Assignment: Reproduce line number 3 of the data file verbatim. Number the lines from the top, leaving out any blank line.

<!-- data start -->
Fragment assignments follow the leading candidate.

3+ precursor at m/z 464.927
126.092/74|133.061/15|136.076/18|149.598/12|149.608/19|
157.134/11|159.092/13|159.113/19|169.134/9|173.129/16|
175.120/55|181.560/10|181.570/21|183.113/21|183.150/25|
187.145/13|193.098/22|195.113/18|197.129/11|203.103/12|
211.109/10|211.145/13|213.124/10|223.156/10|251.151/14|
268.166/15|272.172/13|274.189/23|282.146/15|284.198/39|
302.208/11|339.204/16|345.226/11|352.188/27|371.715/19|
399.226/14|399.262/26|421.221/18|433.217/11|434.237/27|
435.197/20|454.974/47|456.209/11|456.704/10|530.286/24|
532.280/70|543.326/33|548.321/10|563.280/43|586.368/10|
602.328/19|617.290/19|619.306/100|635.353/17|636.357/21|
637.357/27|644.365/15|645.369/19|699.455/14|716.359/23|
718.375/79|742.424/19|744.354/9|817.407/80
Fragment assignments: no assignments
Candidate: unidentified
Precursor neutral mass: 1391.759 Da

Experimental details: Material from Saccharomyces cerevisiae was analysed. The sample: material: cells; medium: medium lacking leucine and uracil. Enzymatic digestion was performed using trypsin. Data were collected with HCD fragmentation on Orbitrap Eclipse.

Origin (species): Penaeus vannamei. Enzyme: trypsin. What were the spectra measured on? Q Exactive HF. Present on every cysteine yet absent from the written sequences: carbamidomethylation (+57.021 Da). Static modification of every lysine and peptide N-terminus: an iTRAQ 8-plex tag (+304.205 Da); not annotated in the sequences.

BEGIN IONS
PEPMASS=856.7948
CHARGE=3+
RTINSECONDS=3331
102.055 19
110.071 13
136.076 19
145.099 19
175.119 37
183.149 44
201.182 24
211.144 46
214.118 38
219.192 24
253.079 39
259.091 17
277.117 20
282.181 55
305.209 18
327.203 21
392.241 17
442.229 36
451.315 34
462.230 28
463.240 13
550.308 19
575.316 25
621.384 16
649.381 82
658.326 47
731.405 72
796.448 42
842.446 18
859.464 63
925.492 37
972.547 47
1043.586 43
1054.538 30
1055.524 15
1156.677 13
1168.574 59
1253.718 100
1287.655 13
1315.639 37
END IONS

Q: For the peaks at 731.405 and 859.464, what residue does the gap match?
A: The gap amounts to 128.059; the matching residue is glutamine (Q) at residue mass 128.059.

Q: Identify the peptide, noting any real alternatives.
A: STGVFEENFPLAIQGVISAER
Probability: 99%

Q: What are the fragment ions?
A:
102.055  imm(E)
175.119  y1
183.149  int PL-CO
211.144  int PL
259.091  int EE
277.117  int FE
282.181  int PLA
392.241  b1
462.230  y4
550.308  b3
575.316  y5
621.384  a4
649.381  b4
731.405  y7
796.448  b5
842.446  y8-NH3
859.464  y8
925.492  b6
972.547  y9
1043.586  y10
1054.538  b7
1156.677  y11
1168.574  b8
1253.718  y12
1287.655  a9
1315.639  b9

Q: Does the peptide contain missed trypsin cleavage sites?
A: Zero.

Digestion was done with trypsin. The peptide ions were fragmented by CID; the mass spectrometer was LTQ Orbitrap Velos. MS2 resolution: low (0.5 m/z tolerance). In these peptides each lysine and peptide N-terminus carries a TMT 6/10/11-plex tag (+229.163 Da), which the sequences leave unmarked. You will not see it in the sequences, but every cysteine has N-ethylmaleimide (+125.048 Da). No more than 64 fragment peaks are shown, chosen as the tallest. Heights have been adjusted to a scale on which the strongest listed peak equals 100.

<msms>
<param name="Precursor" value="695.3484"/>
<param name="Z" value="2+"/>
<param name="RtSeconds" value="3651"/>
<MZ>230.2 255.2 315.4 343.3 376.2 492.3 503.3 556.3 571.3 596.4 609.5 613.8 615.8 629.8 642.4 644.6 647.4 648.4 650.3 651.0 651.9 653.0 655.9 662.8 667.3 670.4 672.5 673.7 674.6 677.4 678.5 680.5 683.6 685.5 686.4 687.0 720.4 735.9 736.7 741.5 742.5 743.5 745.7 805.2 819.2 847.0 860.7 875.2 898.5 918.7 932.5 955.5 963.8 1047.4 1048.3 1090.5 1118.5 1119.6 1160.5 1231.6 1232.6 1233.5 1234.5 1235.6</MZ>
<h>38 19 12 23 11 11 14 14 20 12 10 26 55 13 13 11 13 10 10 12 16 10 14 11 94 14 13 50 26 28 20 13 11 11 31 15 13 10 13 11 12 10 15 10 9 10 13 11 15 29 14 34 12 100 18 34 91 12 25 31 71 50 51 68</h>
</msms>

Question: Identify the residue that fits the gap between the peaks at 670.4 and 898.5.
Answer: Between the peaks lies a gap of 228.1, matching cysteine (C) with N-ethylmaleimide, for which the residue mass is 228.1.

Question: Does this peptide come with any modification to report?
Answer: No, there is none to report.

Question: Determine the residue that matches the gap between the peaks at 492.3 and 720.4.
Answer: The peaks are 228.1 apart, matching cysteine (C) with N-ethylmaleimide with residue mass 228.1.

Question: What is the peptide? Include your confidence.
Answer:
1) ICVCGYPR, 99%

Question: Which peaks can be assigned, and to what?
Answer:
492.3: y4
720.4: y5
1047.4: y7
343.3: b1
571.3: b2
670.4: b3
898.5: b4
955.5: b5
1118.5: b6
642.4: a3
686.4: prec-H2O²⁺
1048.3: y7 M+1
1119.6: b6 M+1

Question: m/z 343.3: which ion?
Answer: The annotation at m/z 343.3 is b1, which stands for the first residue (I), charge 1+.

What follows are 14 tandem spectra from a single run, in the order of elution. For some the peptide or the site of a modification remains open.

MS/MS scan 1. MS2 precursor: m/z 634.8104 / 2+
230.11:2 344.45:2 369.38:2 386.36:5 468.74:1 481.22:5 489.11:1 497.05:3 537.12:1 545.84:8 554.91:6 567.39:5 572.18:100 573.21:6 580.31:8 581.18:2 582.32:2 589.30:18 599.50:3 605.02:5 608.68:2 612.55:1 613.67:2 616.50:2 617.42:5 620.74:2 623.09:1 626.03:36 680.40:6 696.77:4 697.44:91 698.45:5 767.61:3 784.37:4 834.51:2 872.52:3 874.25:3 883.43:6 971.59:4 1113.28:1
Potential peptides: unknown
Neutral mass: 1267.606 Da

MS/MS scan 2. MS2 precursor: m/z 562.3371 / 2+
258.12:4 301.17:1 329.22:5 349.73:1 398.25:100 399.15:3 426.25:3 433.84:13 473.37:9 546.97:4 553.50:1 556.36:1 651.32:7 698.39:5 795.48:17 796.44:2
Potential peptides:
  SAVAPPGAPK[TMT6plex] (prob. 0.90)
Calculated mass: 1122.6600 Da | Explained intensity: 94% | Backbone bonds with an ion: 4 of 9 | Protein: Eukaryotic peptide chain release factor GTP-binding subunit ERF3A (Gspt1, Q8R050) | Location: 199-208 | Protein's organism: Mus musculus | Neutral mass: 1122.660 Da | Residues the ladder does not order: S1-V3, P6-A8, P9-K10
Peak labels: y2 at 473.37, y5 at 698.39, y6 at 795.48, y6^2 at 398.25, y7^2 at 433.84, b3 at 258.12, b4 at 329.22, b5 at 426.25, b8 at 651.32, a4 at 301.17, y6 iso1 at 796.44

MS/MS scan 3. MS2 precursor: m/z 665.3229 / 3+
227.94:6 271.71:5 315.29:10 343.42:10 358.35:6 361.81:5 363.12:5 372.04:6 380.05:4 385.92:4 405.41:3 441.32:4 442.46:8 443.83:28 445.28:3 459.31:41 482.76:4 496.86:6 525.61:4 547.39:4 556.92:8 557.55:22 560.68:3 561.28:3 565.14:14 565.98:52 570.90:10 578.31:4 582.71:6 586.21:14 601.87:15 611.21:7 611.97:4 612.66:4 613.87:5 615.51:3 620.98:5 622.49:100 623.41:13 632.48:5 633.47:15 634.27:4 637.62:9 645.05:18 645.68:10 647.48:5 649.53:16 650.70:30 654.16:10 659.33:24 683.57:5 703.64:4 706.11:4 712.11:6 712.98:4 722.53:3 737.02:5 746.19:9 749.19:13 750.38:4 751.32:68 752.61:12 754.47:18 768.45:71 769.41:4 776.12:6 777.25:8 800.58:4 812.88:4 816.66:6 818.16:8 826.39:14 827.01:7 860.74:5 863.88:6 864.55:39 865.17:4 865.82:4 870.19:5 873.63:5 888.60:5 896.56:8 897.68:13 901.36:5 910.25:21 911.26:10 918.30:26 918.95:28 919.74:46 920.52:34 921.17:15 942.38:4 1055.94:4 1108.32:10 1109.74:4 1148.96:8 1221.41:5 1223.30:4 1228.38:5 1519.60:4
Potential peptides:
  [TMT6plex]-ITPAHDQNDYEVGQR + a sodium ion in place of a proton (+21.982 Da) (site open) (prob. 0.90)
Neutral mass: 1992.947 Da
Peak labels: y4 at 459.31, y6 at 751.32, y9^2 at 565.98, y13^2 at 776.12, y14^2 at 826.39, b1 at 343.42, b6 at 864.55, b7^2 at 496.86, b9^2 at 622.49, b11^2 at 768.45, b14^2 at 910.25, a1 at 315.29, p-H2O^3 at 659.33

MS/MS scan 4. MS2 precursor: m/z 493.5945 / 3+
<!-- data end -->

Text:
126.092/74|133.061/15|136.076/18|149.598/12|149.608/19|